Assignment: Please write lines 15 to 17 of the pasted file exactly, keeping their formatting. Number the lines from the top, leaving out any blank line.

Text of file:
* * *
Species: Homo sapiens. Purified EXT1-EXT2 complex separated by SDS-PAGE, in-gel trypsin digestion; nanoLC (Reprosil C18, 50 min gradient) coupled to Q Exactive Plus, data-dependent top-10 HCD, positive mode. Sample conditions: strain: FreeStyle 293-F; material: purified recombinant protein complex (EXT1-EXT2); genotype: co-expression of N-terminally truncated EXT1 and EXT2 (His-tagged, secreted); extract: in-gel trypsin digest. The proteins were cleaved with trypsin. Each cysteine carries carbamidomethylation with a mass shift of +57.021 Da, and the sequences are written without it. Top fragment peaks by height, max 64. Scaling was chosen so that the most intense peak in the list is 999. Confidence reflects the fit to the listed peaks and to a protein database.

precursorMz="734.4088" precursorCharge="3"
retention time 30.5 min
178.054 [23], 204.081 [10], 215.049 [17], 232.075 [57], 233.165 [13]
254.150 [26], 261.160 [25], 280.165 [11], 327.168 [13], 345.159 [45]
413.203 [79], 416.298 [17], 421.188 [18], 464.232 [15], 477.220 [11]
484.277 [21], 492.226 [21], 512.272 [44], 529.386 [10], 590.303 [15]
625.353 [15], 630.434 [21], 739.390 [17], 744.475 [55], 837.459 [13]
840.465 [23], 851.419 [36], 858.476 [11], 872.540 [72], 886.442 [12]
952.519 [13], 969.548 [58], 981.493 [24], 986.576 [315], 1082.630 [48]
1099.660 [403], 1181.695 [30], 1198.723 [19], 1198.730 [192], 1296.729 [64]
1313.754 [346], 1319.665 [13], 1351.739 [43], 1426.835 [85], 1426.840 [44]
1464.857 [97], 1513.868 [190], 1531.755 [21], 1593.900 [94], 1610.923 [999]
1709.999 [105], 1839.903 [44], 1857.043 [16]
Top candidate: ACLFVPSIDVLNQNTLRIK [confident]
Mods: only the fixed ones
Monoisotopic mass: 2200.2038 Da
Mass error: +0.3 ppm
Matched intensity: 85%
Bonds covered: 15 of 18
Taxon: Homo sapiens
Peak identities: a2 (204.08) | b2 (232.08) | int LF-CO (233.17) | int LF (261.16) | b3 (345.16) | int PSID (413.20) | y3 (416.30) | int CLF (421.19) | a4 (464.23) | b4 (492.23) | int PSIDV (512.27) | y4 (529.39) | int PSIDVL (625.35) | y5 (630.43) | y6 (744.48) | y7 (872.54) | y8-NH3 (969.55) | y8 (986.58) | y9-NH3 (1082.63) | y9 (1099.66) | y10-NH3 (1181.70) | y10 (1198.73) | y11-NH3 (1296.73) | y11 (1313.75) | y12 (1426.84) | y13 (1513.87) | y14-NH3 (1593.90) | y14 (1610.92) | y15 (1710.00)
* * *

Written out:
Top candidate: ACLFVPSIDVLNQNTLRIK [confident]
Mods: only the fixed ones
Monoisotopic mass: 2200.2038 Da